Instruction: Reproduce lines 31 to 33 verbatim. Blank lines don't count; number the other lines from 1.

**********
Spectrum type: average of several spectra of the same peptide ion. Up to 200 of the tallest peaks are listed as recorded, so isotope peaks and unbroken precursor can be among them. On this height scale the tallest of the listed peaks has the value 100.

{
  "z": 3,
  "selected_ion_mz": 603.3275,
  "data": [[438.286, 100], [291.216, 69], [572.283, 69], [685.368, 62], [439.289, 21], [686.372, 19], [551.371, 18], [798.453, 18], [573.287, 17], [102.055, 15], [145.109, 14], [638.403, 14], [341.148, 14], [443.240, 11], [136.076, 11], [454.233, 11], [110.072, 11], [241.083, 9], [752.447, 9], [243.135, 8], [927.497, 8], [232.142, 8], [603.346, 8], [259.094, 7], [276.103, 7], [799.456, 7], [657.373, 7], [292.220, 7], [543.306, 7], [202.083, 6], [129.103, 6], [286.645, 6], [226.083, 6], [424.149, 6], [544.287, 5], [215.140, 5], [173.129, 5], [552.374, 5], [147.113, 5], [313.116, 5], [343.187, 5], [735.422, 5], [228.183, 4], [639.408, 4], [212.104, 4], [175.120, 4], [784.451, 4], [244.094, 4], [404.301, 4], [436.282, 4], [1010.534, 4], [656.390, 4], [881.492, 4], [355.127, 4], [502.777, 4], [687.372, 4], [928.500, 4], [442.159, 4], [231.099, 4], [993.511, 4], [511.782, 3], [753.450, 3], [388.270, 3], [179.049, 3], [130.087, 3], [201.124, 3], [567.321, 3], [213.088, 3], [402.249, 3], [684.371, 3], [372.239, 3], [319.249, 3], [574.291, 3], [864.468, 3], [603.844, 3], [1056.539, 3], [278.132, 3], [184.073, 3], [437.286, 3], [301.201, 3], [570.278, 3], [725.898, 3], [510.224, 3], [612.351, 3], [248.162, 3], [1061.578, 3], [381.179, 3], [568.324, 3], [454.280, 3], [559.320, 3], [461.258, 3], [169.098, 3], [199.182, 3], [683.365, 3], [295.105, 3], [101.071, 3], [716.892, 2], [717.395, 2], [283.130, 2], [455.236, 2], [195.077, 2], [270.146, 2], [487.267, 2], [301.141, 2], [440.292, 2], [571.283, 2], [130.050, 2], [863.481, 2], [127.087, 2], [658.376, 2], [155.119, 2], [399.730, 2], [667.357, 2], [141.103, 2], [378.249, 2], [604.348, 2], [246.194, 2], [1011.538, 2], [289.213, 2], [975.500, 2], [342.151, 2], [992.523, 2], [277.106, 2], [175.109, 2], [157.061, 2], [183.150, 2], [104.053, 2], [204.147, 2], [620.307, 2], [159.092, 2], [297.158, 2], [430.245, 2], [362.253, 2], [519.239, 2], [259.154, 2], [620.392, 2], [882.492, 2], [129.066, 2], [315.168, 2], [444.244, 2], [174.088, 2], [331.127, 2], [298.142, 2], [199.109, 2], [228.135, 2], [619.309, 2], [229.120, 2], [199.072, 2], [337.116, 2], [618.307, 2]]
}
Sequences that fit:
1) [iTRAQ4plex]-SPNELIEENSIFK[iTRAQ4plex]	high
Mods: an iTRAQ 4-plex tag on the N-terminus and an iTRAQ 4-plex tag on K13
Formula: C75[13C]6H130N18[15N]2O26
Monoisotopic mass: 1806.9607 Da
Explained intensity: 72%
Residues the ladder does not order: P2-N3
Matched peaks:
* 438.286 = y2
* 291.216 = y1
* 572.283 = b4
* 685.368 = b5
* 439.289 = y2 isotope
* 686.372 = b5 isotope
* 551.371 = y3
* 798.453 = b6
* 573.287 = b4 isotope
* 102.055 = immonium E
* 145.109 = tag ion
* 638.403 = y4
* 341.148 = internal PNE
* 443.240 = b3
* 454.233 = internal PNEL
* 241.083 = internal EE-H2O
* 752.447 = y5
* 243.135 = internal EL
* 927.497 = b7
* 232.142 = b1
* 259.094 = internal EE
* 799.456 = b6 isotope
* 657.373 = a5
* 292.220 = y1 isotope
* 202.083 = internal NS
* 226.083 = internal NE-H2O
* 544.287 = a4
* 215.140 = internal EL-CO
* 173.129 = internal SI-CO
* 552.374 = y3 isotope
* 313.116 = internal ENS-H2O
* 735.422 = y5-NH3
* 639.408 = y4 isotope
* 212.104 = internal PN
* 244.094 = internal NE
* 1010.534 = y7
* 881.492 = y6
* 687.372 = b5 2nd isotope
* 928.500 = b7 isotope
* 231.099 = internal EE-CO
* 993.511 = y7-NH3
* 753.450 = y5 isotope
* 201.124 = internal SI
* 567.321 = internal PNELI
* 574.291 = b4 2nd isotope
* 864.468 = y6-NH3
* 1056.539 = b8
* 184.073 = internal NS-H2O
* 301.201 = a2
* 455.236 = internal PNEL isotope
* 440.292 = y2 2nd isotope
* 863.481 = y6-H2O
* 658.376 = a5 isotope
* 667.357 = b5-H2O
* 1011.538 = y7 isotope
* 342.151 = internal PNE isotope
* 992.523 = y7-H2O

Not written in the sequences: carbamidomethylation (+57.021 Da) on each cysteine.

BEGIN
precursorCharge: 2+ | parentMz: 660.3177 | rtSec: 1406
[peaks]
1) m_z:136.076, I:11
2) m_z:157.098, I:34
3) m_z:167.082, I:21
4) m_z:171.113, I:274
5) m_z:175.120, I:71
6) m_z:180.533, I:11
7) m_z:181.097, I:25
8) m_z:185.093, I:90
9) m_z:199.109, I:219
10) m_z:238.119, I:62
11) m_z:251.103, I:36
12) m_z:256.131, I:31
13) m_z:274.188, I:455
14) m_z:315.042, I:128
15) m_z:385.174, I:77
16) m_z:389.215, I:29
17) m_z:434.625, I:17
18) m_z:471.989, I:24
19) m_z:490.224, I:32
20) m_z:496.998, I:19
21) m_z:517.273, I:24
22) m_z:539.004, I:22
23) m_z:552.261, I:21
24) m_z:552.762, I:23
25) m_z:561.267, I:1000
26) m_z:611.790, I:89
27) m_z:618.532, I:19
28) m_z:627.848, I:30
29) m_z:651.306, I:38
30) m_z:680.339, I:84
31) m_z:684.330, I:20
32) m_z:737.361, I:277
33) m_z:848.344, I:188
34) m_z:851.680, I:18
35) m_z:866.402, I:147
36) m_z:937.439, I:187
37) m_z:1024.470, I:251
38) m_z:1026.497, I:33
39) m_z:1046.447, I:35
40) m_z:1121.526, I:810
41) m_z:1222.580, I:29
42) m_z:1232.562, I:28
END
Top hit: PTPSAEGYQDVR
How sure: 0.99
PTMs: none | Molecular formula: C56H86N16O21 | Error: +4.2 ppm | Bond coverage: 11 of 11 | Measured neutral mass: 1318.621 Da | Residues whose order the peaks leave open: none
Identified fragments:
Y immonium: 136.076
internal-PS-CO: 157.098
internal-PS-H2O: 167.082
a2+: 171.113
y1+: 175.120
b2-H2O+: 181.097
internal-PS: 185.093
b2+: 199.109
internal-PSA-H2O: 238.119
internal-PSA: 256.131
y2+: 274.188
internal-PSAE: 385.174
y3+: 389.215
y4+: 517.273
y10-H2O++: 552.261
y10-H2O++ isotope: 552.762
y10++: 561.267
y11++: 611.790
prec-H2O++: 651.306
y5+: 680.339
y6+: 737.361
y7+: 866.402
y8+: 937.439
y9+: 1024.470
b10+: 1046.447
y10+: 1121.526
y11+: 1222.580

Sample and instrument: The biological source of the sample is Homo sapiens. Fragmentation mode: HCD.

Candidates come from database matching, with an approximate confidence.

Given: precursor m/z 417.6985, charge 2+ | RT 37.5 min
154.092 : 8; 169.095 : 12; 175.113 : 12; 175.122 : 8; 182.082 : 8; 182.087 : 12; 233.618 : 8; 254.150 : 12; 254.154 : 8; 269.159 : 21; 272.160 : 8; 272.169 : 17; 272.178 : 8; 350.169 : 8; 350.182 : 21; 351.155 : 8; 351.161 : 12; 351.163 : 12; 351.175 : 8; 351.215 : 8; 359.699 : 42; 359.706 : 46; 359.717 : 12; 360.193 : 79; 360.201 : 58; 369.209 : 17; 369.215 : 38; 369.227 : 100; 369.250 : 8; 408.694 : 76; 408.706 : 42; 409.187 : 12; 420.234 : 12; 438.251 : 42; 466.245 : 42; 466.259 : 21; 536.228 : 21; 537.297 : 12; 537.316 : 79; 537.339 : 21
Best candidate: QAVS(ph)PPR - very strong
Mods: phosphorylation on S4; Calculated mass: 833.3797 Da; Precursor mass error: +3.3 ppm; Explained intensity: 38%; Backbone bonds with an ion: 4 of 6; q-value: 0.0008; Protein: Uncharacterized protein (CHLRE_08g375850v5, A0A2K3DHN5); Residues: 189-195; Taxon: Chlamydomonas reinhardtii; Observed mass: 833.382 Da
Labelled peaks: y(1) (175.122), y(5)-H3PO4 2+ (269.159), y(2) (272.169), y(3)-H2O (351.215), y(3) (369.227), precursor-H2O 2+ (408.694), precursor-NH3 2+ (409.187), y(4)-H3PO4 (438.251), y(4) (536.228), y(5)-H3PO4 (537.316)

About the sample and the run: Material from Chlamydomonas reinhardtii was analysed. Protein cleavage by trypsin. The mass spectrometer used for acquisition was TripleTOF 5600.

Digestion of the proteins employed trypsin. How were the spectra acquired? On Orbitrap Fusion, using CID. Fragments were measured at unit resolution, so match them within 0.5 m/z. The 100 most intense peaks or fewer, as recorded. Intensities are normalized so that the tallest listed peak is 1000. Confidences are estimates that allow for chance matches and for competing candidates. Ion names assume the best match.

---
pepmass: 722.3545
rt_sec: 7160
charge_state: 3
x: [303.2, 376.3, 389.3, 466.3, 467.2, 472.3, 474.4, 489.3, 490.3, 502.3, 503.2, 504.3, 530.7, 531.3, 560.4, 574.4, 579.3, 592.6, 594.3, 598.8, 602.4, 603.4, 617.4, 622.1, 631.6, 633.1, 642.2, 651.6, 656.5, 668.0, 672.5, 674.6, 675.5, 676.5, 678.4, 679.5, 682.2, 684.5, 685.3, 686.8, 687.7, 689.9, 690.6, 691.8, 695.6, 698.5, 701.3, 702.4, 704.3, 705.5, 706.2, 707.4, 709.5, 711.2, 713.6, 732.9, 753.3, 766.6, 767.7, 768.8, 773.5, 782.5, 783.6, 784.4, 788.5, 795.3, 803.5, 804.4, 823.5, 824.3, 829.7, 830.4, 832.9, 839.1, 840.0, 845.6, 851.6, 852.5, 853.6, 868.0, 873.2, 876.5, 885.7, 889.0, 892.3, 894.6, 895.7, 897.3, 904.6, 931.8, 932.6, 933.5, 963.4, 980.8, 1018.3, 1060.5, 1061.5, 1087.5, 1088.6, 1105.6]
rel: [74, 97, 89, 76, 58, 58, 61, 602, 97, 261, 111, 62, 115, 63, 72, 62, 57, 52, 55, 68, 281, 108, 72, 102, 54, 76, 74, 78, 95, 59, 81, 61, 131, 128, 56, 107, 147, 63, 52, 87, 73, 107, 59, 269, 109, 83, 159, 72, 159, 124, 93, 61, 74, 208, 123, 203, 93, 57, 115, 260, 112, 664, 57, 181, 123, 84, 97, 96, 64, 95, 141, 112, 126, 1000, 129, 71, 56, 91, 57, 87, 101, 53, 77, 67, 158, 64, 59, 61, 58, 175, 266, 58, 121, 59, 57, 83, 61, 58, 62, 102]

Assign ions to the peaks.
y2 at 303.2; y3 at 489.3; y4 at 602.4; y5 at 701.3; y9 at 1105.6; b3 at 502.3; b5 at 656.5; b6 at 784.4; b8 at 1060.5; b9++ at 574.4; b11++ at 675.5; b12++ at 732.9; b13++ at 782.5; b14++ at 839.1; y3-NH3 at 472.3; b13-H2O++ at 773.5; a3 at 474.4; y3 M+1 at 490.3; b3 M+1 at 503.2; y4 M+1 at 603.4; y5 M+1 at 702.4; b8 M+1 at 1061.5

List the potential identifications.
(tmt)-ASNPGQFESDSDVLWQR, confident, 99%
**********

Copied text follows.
* 752.447 = y5
* 243.135 = internal EL
* 927.497 = b7